In 1928, a young man from Modena, Italy, discovered the harmony between man and machine. Enzo Ferrari loved racing. He ate, slept and breathed car racing. After fighting in World War I, and coming home to his family firm demolished, Enzo went back to the one thing he wanted to do: racing cars. Surprisingly, he wasn’t especially good at it.
Still, he focused his attention on what he loved, and after countless hours of practice he got better. In 10 years, Enzo learned a skill that crafted winners out of local amateur drivers. Alfa Romeo, a major car manufacturer, took notice and hired young Enzo Ferrari to build cars and support drivers.
After ten more years, Alfa Romeo finally convinced Enzo to create a car for the consumer, rather than just the race track. Thus, in 1947, any man could posses the thrill, luxury and pure power of the racing circuit in his own garage. A brand empire was born.
There is no doubt that the father of one of the most-recognized luxury car brands had passion and skill. More notably, though, Enzo found a way to create value – for himself, his drivers and eventually car lovers everywhere. The creator of Ferrari autos stumbled onto the essence of commerce – generating value, despite having a relatively narrow set of skills and interest. A craftsman first, he seems an unlikely candidate for the cover of Forbes, at least for this day and age. He seems to be a throwback to the time of artisans, but, upon further examination, his path to business stardom seems very similar to those of modern-day captains of industry.
A successful entrepreneur must have a profitable skill, a way to create value. Despite what we might learn from an MBA course or a Hollywood interpretation of commercial pipe dreams, a firm handshake and an iron will may be useful, but they alone will not get an entrepreneur far without skill.
Becoming a successful entrepreneur is more than just performing a task, however. It is a knack learned by doing, and the doing requires a leap of faith. It takes a special kind of guts and self-assuredness to dive into debt, solicit investments and bet one’s livelihood, years of hard work and possibly one’s financial reputation onto an idea. Or, perhaps not. The difference between the Hollywood image of a star businessman and the real thing is that the audience hardly ever sees the grind, the 10,000 hours of practice or the intermediary steps.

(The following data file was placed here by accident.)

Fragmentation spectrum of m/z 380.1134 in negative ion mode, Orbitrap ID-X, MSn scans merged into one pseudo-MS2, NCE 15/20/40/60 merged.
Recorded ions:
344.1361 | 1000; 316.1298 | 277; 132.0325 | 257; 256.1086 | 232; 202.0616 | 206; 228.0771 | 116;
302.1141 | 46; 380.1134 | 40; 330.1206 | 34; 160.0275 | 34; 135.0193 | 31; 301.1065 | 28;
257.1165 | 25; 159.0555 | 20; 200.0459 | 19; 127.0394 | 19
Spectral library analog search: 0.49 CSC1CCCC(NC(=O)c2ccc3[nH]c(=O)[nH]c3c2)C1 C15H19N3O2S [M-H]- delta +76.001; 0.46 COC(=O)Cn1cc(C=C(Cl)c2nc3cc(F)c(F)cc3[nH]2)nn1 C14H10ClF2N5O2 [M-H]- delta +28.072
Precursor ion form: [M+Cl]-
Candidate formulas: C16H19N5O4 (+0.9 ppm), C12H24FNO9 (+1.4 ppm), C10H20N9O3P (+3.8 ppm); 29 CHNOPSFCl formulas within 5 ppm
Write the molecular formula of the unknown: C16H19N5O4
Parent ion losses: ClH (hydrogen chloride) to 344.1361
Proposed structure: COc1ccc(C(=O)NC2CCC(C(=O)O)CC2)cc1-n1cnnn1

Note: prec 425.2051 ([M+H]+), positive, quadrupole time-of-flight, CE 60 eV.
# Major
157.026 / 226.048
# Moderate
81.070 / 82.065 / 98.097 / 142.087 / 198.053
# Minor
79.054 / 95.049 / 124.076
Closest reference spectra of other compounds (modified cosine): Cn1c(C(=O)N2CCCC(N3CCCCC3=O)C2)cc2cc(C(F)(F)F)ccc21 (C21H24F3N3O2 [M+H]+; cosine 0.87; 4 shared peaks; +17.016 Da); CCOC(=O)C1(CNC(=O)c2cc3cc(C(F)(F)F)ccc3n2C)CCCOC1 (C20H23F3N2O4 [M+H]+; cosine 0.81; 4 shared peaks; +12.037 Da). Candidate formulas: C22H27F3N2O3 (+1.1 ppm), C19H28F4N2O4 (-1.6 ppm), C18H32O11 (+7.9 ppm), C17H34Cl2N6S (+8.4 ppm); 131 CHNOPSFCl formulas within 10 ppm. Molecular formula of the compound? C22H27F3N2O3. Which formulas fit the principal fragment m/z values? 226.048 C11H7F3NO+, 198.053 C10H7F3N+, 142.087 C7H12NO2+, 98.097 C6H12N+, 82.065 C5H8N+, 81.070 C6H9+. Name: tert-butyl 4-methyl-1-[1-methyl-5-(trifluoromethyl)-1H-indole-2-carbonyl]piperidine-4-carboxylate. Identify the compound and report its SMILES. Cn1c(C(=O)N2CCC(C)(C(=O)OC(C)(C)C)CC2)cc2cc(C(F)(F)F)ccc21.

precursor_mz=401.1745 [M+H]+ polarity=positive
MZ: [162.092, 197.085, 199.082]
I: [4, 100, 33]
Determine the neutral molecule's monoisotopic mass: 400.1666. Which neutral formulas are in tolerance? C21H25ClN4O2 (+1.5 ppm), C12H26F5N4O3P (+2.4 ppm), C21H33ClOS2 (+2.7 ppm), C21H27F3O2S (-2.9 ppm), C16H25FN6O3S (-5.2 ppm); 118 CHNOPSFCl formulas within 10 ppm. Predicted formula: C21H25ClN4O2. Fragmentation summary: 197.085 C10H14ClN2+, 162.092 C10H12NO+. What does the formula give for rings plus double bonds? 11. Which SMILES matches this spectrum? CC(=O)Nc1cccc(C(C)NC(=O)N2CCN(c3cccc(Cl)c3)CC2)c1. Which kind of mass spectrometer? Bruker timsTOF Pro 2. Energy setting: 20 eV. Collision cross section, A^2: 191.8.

This gradual approach is not very sexy, but it is honest about the stupefying amount of work it takes to start a successful business. It goes without saying that the skills you choose to develop must be important to you. Passion will go a long way in making the learning curve bearable, and the eventual success will be more rewarding because you are exercising a meaningful skill.
The Intermediary Steps
It is likely that you already have several marketable skills. There are probably ways to use these outside of work. Becoming a billionaire CEO is a hard goal to reach, but getting local recognition for your skills is not that difficult, and is a useful step in the right direction. Pick an activity that you like, and find a way to apply whatever skills you have to that pursuit. Discovering your passion is a complex process in itself, so the results might be clumsy at first, especially if your job and your passion are not closely related.
A simple approach that comes to mind is starting at the first thing you find enjoyable, and trying to tease out what specific aspects make you feel good about the work. This is how you can get closer to knowing what you could stand doing constantly. If you can take one function of your job and do it obsessively, and still feel good at the end of the day, you have a good start at understanding what your passion may be.
Once here, you can start getting better at the skill that makes you happy. This will be the foundation of your success. If you can create a business doing something that makes you happy, work will become a reward in itself.